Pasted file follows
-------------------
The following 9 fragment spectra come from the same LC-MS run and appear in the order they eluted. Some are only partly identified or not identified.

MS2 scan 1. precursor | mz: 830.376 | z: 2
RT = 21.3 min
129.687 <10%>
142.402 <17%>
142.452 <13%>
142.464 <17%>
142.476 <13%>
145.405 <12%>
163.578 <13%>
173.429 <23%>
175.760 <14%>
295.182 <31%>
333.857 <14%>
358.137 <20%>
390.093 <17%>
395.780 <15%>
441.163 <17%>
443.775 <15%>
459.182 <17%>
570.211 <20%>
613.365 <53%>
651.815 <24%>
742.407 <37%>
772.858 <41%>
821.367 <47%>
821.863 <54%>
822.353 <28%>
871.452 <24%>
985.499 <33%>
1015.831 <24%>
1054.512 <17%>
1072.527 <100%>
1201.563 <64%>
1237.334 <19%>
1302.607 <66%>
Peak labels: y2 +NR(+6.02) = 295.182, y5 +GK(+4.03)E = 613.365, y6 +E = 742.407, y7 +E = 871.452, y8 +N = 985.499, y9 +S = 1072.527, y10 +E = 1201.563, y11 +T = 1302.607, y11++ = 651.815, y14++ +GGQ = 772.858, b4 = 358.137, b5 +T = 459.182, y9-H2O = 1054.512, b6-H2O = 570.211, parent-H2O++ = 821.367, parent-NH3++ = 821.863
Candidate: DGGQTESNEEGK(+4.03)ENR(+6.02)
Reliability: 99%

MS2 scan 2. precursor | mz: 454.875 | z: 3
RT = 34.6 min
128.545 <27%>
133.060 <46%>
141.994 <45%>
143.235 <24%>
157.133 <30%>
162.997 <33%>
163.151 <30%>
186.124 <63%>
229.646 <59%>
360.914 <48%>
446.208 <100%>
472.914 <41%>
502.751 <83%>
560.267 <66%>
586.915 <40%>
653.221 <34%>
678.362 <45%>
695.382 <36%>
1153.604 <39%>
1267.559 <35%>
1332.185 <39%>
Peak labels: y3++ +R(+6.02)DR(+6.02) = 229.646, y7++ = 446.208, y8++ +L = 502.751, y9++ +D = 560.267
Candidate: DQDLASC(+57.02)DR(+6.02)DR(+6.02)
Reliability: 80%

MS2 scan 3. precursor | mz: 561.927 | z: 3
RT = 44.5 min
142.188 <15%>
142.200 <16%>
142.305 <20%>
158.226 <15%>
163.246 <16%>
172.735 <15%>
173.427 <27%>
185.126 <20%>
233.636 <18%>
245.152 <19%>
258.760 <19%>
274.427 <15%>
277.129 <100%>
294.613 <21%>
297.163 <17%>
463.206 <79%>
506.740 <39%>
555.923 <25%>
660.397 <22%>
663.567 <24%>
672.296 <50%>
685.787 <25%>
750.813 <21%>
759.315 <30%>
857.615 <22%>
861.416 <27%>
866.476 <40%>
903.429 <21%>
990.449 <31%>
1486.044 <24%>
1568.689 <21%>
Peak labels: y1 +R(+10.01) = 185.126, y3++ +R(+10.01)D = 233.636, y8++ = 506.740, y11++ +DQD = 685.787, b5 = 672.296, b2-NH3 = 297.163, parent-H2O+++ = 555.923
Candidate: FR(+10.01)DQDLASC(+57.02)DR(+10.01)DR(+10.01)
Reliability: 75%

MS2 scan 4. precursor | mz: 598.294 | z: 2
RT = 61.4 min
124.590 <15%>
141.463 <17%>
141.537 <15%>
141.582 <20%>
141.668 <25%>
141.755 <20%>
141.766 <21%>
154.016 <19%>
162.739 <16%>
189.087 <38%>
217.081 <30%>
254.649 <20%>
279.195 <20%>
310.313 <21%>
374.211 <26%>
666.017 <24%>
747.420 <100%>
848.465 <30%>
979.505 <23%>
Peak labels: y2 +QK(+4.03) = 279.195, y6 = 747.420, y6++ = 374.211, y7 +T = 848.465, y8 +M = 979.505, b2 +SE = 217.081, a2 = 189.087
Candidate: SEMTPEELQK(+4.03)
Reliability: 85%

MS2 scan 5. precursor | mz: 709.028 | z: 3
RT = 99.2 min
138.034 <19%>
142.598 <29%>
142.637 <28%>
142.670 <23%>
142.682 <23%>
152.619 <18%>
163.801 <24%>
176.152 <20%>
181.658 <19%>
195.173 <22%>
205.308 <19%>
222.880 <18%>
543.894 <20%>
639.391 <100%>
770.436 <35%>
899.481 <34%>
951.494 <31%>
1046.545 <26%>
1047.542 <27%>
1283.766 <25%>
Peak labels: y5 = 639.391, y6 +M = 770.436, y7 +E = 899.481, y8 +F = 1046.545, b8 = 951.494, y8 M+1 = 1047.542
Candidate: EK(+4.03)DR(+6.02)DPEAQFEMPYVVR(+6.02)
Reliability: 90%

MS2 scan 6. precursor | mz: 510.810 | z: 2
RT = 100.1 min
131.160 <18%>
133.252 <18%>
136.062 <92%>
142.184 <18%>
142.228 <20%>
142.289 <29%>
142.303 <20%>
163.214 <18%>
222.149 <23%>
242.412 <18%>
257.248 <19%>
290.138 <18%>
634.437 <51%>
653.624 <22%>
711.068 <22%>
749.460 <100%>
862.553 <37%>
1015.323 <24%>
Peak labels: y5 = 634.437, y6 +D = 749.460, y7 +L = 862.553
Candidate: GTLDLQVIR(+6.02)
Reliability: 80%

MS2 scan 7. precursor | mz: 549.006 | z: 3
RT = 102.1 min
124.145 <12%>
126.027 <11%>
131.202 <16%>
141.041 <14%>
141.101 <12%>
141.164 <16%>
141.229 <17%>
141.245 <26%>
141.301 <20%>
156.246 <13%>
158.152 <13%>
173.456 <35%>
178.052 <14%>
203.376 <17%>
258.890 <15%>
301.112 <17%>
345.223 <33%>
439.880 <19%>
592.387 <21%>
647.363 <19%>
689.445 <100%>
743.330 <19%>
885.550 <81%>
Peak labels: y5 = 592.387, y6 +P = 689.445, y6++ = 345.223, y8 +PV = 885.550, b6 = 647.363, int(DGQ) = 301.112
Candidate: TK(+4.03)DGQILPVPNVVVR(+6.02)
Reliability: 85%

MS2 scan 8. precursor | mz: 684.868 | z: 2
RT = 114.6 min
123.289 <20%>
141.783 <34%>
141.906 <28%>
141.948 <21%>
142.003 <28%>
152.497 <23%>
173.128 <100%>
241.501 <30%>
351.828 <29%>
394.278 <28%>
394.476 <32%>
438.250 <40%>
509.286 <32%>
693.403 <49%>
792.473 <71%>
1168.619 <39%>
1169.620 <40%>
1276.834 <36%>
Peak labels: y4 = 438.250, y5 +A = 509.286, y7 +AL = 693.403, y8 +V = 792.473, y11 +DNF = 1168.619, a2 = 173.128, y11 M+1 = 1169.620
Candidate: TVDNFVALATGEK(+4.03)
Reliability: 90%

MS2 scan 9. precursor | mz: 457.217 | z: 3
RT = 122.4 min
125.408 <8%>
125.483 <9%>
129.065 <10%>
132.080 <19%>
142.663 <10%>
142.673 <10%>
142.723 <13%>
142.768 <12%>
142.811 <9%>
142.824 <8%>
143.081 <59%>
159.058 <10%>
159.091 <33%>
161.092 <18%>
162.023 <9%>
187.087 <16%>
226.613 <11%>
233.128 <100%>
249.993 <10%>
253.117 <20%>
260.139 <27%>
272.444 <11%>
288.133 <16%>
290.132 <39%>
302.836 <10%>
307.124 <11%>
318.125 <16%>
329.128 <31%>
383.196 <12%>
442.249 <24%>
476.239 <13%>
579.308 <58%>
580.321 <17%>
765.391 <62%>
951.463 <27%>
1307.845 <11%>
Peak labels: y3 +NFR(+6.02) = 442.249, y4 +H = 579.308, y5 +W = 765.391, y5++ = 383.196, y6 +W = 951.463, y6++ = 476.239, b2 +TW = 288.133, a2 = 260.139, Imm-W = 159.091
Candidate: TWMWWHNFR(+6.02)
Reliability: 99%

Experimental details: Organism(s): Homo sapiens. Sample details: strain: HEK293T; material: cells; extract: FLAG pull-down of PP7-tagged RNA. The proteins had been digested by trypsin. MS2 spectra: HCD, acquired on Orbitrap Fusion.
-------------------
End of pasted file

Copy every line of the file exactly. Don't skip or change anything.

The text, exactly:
The following 9 fragment spectra come from the same LC-MS run and appear in the order they eluted. Some are only partly identified or not identified.

MS2 scan 1. precursor | mz: 830.376 | z: 2
RT = 21.3 min
129.687 <10%>
142.402 <17%>
142.452 <13%>
142.464 <17%>
142.476 <13%>
145.405 <12%>
163.578 <13%>
173.429 <23%>
175.760 <14%>
295.182 <31%>
333.857 <14%>
358.137 <20%>
390.093 <17%>
395.780 <15%>
441.163 <17%>
443.775 <15%>
459.182 <17%>
570.211 <20%>
613.365 <53%>
651.815 <24%>
742.407 <37%>
772.858 <41%>
821.367 <47%>
821.863 <54%>
822.353 <28%>
871.452 <24%>
985.499 <33%>
1015.831 <24%>
1054.512 <17%>
1072.527 <100%>
1201.563 <64%>
1237.334 <19%>
1302.607 <66%>
Peak labels: y2 +NR(+6.02) = 295.182, y5 +GK(+4.03)E = 613.365, y6 +E = 742.407, y7 +E = 871.452, y8 +N = 985.499, y9 +S = 1072.527, y10 +E = 1201.563, y11 +T = 1302.607, y11++ = 651.815, y14++ +GGQ = 772.858, b4 = 358.137, b5 +T = 459.182, y9-H2O = 1054.512, b6-H2O = 570.211, parent-H2O++ = 821.367, parent-NH3++ = 821.863
Candidate: DGGQTESNEEGK(+4.03)ENR(+6.02)
Reliability: 99%

MS2 scan 2. precursor | mz: 454.875 | z: 3
RT = 34.6 min
128.545 <27%>
133.060 <46%>
141.994 <45%>
143.235 <24%>
157.133 <30%>
162.997 <33%>
163.151 <30%>
186.124 <63%>
229.646 <59%>
360.914 <48%>
446.208 <100%>
472.914 <41%>
502.751 <83%>
560.267 <66%>
586.915 <40%>
653.221 <34%>
678.362 <45%>
695.382 <36%>
1153.604 <39%>
1267.559 <35%>
1332.185 <39%>
Peak labels: y3++ +R(+6.02)DR(+6.02) = 229.646, y7++ = 446.208, y8++ +L = 502.751, y9++ +D = 560.267
Candidate: DQDLASC(+57.02)DR(+6.02)DR(+6.02)
Reliability: 80%

MS2 scan 3. precursor | mz: 561.927 | z: 3
RT = 44.5 min
142.188 <15%>
142.200 <16%>
142.305 <20%>
158.226 <15%>
163.246 <16%>
172.735 <15%>
173.427 <27%>
185.126 <20%>
233.636 <18%>
245.152 <19%>
258.760 <19%>
274.427 <15%>
277.129 <100%>
294.613 <21%>
297.163 <17%>
463.206 <79%>
506.740 <39%>
555.923 <25%>
660.397 <22%>
663.567 <24%>
672.296 <50%>
685.787 <25%>
750.813 <21%>
759.315 <30%>
857.615 <22%>
861.416 <27%>
866.476 <40%>
903.429 <21%>
990.449 <31%>
1486.044 <24%>
1568.689 <21%>
Peak labels: y1 +R(+10.01) = 185.126, y3++ +R(+10.01)D = 233.636, y8++ = 506.740, y11++ +DQD = 685.787, b5 = 672.296, b2-NH3 = 297.163, parent-H2O+++ = 555.923
Candidate: FR(+10.01)DQDLASC(+57.02)DR(+10.01)DR(+10.01)
Reliability: 75%

MS2 scan 4. precursor | mz: 598.294 | z: 2
RT = 61.4 min
124.590 <15%>
141.463 <17%>
141.537 <15%>
141.582 <20%>
141.668 <25%>
141.755 <20%>
141.766 <21%>
154.016 <19%>
162.739 <16%>
189.087 <38%>
217.081 <30%>
254.649 <20%>
279.195 <20%>
310.313 <21%>
374.211 <26%>
666.017 <24%>
747.420 <100%>
848.465 <30%>
979.505 <23%>
Peak labels: y2 +QK(+4.03) = 279.195, y6 = 747.420, y6++ = 374.211, y7 +T = 848.465, y8 +M = 979.505, b2 +SE = 217.081, a2 = 189.087
Candidate: SEMTPEELQK(+4.03)
Reliability: 85%

MS2 scan 5. precursor | mz: 709.028 | z: 3
RT = 99.2 min
138.034 <19%>
142.598 <29%>
142.637 <28%>
142.670 <23%>
142.682 <23%>
152.619 <18%>
163.801 <24%>
176.152 <20%>
181.658 <19%>
195.173 <22%>
205.308 <19%>
222.880 <18%>
543.894 <20%>
639.391 <100%>
770.436 <35%>
899.481 <34%>
951.494 <31%>
1046.545 <26%>
1047.542 <27%>
1283.766 <25%>
Peak labels: y5 = 639.391, y6 +M = 770.436, y7 +E = 899.481, y8 +F = 1046.545, b8 = 951.494, y8 M+1 = 1047.542
Candidate: EK(+4.03)DR(+6.02)DPEAQFEMPYVVR(+6.02)
Reliability: 90%

MS2 scan 6. precursor | mz: 510.810 | z: 2
RT = 100.1 min
131.160 <18%>
133.252 <18%>
136.062 <92%>
142.184 <18%>
142.228 <20%>
142.289 <29%>
142.303 <20%>
163.214 <18%>
222.149 <23%>
242.412 <18%>
257.248 <19%>
290.138 <18%>
634.437 <51%>
653.624 <22%>
711.068 <22%>
749.460 <100%>
862.553 <37%>
1015.323 <24%>
Peak labels: y5 = 634.437, y6 +D = 749.460, y7 +L = 862.553
Candidate: GTLDLQVIR(+6.02)
Reliability: 80%

MS2 scan 7. precursor | mz: 549.006 | z: 3
RT = 102.1 min
124.145 <12%>
126.027 <11%>
131.202 <16%>
141.041 <14%>
141.101 <12%>
141.164 <16%>
141.229 <17%>
141.245 <26%>
141.301 <20%>
156.246 <13%>
158.152 <13%>
173.456 <35%>
178.052 <14%>
203.376 <17%>
258.890 <15%>
301.112 <17%>
345.223 <33%>
439.880 <19%>
592.387 <21%>
647.363 <19%>
689.445 <100%>
743.330 <19%>
885.550 <81%>
Peak labels: y5 = 592.387, y6 +P = 689.445, y6++ = 345.223, y8 +PV = 885.550, b6 = 647.363, int(DGQ) = 301.112
Candidate: TK(+4.03)DGQILPVPNVVVR(+6.02)
Reliability: 85%

MS2 scan 8. precursor | mz: 684.868 | z: 2
RT = 114.6 min
123.289 <20%>
141.783 <34%>
141.906 <28%>
141.948 <21%>
142.003 <28%>
152.497 <23%>
173.128 <100%>
241.501 <30%>
351.828 <29%>
394.278 <28%>
394.476 <32%>
438.250 <40%>
509.286 <32%>
693.403 <49%>
792.473 <71%>
1168.619 <39%>
1169.620 <40%>
1276.834 <36%>
Peak labels: y4 = 438.250, y5 +A = 509.286, y7 +AL = 693.403, y8 +V = 792.473, y11 +DNF = 1168.619, a2 = 173.128, y11 M+1 = 1169.620
Candidate: TVDNFVALATGEK(+4.03)
Reliability: 90%

MS2 scan 9. precursor | mz: 457.217 | z: 3
RT = 122.4 min
125.408 <8%>
125.483 <9%>
129.065 <10%>
132.080 <19%>
142.663 <10%>
142.673 <10%>
142.723 <13%>
142.768 <12%>
142.811 <9%>
142.824 <8%>
143.081 <59%>
159.058 <10%>
159.091 <33%>
161.092 <18%>
162.023 <9%>
187.087 <16%>
226.613 <11%>
233.128 <100%>
249.993 <10%>
253.117 <20%>
260.139 <27%>
272.444 <11%>
288.133 <16%>
290.132 <39%>
302.836 <10%>
307.124 <11%>
318.125 <16%>
329.128 <31%>
383.196 <12%>
442.249 <24%>
476.239 <13%>
579.308 <58%>
580.321 <17%>
765.391 <62%>
951.463 <27%>
1307.845 <11%>
Peak labels: y3 +NFR(+6.02) = 442.249, y4 +H = 579.308, y5 +W = 765.391, y5++ = 383.196, y6 +W = 951.463, y6++ = 476.239, b2 +TW = 288.133, a2 = 260.139, Imm-W = 159.091
Candidate: TWMWWHNFR(+6.02)
Reliability: 99%

Experimental details: Organism(s): Homo sapiens. Sample details: strain: HEK293T; material: cells; extract: FLAG pull-down of PP7-tagged RNA. The proteins had been digested by trypsin. MS2 spectra: HCD, acquired on Orbitrap Fusion.